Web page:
board of elections
Adams again tops Garcia in mayoral re-tally that still doesn’t count
NYC election officials met in secret to discuss massive screw-up in vote count
Eric Adams sues to ensure a ‘fair election process’ after botched vote count
Calls grow for NYC elections board overhaul after epic fail on mayoral tally
Here’s the silver lining in the latest grand screwup by the city’s Board of Elections: By inadvertently including 135,000 test ballots in Tuesday’s preliminary report on results of the June 22 Democratic primary, the BOE all but ensured it won’t make that same mistake in a few weeks when it releases the final tally, supposedly by July 12.
But it could still botch something else.
Yes, this was the first citywide tally under the city’s new ranked-choice voting system, with software the BOE is plainly still getting a handle on. But that prompts the question: Why didn’t anyone look carefully at the numbers and spot check them against the raw election night totals and so discover the glaring discrepancies?
Heck, why even offer a public not-at-all-final tally before you’ve actually made sure you’ve ironed out every glitch? Why not do the responsible thing and wait until all the votes are tallied?
Under state law, the BOE is run by, and for, political hacks — that’s why. Heck, some of the politicians now pointing fingers over this mess surely have patronage hires working somewhere at the BOE.
The board’s current executive director, Michael Ryan, is generally thought a competent fellow, but he’s out on medical leave. That left his deputy, Dawn Sandow, in charge; at least one fellow Republican official calls her a “disaster” and unqualified to run a large agency.
The fiasco has plenty of people calling for major BOE reforms, but most changes require action by the Legislature (which would likely impact all Boards of Election across the state, upsetting lots of patronage applecarts) or even amendments to the state Constitution.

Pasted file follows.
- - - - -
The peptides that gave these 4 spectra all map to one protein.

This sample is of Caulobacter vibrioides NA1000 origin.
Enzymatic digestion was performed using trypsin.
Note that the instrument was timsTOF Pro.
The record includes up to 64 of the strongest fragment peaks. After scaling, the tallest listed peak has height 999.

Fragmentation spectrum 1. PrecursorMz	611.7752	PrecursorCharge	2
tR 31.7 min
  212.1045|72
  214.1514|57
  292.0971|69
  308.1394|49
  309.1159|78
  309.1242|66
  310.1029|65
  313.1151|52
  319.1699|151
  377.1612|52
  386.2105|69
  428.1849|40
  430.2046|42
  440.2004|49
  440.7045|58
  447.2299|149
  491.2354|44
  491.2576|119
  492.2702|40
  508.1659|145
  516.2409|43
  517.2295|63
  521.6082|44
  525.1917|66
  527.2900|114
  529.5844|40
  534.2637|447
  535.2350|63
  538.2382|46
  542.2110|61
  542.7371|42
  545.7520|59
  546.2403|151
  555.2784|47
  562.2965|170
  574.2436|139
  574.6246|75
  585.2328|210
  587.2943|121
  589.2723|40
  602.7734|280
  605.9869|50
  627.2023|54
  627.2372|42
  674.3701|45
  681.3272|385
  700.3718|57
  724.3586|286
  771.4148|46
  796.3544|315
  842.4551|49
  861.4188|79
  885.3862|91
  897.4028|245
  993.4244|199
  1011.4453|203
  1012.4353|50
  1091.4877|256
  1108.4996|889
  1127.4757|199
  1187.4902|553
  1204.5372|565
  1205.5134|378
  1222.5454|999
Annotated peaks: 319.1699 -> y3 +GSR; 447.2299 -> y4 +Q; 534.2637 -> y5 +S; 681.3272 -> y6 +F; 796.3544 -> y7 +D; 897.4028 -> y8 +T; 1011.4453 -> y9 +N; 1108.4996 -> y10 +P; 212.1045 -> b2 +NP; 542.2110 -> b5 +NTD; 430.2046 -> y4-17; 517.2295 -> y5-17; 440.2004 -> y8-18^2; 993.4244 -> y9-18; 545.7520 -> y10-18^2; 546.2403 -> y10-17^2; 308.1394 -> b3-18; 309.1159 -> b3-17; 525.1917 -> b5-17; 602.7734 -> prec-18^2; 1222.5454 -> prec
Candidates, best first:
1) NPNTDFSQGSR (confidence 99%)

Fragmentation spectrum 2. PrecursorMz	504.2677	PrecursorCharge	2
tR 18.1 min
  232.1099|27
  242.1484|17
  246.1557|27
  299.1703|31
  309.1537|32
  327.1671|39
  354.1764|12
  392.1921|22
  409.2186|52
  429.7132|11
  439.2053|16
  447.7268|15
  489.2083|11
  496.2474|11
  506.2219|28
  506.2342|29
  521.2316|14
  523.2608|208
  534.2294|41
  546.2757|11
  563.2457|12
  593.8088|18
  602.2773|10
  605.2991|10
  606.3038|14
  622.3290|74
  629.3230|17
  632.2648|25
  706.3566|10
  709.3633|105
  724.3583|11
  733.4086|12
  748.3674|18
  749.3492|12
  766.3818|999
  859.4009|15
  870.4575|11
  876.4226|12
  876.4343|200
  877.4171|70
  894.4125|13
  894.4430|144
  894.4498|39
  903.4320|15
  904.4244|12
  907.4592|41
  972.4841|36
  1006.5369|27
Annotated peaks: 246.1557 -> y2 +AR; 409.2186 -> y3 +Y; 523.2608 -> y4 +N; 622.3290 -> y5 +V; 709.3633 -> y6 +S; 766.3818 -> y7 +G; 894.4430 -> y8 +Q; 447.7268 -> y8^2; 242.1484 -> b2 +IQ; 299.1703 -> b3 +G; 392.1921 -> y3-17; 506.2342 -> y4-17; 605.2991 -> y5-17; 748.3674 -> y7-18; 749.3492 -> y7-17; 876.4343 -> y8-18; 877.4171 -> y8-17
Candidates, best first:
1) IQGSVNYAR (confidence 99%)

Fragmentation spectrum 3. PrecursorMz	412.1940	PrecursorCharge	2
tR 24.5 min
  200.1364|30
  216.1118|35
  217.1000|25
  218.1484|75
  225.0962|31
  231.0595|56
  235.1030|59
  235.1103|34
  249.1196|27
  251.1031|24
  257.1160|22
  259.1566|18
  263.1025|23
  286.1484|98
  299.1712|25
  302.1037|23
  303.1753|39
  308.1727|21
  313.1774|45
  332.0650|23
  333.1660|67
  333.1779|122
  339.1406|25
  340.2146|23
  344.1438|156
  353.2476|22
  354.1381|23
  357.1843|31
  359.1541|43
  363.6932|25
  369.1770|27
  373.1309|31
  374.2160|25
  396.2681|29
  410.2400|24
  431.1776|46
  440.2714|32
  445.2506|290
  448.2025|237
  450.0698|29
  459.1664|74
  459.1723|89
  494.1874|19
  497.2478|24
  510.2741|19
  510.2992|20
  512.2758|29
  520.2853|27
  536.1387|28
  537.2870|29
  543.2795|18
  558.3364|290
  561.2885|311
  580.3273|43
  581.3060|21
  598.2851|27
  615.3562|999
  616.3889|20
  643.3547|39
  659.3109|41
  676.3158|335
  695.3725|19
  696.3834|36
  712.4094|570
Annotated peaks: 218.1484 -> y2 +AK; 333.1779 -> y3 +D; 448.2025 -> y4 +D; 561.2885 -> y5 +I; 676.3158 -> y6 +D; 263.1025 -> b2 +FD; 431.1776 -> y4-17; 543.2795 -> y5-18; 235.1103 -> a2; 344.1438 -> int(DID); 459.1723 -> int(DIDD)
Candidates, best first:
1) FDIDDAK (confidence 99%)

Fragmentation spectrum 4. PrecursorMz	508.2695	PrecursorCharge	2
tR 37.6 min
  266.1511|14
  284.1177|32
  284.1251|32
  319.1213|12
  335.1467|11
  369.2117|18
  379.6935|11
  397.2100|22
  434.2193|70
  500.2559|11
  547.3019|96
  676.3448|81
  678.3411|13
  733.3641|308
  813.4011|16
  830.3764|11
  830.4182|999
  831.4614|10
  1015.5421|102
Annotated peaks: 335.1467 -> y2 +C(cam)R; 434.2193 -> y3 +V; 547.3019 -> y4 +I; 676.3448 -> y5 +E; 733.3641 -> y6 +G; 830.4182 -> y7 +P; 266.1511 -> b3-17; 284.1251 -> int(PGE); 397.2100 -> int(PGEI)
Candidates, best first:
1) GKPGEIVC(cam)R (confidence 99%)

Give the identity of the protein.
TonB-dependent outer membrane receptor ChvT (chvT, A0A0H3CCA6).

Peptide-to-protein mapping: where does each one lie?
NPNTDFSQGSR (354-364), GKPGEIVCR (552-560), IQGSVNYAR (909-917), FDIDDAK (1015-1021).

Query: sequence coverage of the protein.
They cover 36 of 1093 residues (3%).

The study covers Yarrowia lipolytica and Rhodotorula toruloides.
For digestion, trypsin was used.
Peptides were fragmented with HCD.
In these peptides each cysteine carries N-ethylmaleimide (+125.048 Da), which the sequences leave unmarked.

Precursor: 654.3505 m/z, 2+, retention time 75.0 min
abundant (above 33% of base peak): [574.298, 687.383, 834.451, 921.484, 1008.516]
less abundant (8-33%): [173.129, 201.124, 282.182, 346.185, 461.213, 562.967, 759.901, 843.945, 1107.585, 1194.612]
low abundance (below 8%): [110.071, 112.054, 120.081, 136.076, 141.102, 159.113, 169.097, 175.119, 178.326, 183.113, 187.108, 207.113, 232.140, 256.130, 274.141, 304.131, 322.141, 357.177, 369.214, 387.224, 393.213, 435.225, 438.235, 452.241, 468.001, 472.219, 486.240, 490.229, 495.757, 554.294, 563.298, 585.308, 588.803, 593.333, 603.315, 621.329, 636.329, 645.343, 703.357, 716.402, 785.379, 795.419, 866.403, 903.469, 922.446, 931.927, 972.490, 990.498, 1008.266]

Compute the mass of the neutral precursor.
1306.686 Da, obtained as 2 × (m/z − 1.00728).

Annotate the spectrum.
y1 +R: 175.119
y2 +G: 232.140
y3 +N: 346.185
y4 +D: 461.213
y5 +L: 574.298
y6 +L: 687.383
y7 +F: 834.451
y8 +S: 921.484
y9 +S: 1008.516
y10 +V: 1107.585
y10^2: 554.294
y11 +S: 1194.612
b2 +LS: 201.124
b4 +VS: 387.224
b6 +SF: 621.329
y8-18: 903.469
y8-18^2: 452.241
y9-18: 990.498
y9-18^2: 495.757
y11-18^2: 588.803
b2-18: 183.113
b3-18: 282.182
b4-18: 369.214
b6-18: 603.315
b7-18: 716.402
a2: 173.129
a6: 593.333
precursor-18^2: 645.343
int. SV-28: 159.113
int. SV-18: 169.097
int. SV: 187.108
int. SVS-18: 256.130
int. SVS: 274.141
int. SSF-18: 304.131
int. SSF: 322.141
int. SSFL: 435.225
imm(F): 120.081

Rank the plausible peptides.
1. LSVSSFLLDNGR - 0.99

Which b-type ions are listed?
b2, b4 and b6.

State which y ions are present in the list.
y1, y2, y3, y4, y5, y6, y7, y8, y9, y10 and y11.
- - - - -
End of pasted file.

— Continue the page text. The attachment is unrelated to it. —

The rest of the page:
A faster, city-only fix requires only action by the 10 chairs of the county Democratic and Republican parties: They need only agree to require proven competence of their appointees, who can then clean house among the lower ranks.
City and state lawmakers also ought to be more cautious about blithely rewriting election rules, since the BOE pretty routinely runs into some disaster whenever it’s required to handle anything new.
But beware calls to make it a “nonpartisan” agency: With Democrats so dominant in the city and statewide these days, that could easily fuel even more public distrust than the regular errors under the current setup.
For now, the best move is simply to insist the political bosses put a premium on competence for the future and cross your fingers that the board ruthlessly checks its own work before releasing the final certified tallies later this month.
Share this article:
Source: Read Full Article